IOWA CITY — Eastern Iowa could soon see the first autonomous-vehicle-only road in the state, a transportation official said Thursday.
Iowa Department of Transportation Director Paul Trombino, who was in Iowa City, called it just a “concept,” but one that could materialize fairly quickly.
“The opportunity for us is a slow-speed roadway essentially from the campus area likely out to the North Liberty area, in conjunction with the (Interstate) 380 project, only for autonomous vehicles,” Trombino said. “We are thinking of it as a real time transit-only movement that would be all autonomous.”
The University of Iowa Alumni Association and the Iowa City Area Development Group hosted a presentation about transportation’s role in economic development, featuring Trombino, Debi Durham, director of the Iowa Economic Development Authority, Kathryn Kunert, vice president of business and community development at MidAmerican Energy, and Marty Lenss, director of The Eastern Iowa Airport.
Trombino said a team is working on a framework for the autonomous vehicle roadway and is trying to attract Google to partner in the effort, perhaps providing the autonomous vehicles that would serve as the transit.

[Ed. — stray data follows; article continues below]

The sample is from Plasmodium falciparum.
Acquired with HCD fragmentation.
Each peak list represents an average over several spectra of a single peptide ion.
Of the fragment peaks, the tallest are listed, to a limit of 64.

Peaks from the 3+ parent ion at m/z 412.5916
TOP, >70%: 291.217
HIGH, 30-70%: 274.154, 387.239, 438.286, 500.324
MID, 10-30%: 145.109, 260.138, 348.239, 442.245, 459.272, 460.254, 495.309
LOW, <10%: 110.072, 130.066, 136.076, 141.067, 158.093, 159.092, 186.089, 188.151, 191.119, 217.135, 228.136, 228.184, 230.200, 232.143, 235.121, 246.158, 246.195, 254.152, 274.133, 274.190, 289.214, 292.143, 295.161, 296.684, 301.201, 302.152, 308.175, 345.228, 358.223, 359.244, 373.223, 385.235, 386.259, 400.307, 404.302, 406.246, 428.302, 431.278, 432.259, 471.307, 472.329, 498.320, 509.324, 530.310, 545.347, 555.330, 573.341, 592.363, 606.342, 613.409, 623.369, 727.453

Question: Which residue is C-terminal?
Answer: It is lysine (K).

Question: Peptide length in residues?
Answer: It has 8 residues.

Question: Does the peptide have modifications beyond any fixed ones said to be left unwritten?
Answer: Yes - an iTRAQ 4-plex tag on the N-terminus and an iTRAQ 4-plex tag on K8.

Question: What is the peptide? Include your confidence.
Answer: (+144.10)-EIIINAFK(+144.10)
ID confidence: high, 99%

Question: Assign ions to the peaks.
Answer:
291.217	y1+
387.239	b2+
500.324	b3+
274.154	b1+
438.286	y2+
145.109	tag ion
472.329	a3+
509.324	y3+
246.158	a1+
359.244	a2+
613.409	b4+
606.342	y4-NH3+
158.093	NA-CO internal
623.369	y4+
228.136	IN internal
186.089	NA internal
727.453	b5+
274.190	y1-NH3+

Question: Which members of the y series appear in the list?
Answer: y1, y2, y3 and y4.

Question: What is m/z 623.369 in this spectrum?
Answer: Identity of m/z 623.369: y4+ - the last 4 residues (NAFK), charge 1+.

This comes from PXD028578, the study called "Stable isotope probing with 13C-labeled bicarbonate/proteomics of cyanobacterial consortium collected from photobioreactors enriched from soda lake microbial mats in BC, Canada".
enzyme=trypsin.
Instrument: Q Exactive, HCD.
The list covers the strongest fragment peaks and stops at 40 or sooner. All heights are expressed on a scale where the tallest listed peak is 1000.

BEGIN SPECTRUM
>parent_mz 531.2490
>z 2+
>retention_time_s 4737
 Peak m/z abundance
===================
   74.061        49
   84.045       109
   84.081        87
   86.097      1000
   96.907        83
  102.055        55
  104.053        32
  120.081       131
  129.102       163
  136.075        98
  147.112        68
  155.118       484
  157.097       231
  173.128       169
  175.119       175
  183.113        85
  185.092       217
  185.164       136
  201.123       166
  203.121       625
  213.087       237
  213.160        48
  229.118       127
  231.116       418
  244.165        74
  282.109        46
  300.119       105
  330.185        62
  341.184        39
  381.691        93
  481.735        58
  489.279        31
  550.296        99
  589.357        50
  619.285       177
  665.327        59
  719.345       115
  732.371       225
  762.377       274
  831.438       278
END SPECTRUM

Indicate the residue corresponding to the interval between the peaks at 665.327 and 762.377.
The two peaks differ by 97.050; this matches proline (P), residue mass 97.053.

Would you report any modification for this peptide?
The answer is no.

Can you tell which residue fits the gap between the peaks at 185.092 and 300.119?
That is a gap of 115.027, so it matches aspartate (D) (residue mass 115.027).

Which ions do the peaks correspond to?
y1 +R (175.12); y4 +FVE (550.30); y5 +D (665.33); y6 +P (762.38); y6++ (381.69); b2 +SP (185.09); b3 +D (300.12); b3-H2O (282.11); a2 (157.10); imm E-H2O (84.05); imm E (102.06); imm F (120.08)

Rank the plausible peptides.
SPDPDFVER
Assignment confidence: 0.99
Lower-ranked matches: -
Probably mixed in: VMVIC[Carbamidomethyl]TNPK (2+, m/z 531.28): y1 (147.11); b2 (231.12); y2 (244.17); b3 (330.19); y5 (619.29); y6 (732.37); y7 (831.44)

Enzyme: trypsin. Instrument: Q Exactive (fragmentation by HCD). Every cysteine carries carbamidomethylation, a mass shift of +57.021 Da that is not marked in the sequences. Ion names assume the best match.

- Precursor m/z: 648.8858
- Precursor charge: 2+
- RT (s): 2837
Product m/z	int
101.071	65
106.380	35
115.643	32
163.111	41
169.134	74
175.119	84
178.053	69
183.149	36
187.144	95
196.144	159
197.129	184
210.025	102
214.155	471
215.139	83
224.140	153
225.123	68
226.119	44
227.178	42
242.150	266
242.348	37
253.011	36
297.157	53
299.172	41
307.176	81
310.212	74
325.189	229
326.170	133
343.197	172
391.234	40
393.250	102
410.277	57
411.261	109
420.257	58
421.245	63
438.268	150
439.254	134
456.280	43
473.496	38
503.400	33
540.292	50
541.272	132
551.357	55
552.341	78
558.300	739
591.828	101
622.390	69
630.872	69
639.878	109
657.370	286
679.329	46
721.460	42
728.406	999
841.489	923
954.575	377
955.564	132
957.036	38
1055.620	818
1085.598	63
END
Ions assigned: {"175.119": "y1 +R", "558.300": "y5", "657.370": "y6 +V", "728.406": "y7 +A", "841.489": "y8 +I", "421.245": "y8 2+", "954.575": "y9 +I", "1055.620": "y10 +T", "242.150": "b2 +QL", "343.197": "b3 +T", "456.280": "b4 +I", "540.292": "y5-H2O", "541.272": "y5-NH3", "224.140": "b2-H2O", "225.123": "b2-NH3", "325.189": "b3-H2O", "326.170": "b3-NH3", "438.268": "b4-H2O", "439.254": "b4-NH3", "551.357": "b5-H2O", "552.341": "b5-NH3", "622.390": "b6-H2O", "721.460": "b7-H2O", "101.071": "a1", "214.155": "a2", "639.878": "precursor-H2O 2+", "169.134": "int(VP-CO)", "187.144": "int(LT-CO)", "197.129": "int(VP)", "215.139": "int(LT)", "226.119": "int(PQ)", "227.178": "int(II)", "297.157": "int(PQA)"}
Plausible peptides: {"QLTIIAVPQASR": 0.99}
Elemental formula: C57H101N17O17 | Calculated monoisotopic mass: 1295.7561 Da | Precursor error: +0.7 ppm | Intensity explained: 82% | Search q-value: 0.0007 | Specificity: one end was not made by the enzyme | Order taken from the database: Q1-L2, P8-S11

When asked which road would be used, he said the plan is to “scope it out” this summer. Trombino said given it would be a slow-speed roadway, “we could turn this around pretty quickly.”
“It fits into our overall plan of what we are trying to do between the communities,” Trombino said.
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The Iowa DOT has been working with Cedar Rapids, Iowa City and the surrounding communities on improving commuting options between the cities while decongesting I-380, which is due for further delays when the replacement of the Interstate 80-380 interchange begins.
Trombino’s comments are a sign of support for ICAD’s efforts to recruit autonomous vehicle testing to the area, which was backed by resolutions welcoming the technology from Coralville, Iowa City, North Liberty and Johnson County. ICAD announced the plans last summer.
“I am just very encouraged that people aren’t automatically discounting it as ‘let’s just let California figure this out,’ ” said Coralville Mayor John Lundell, who was in attendance. “Instead, we are saying this technology is coming, why not be one of the leaders. I am encouraged to see (Trombino) being a leader to welcome this technology in the state.”
The UI’s National Advanced Driving Simulator also studies automated vehicles in controlled environments and likely would be involved.
Trombino said Google has conducted road testing in California but may be interested in other locations with different climates, which could make Iowa a destination.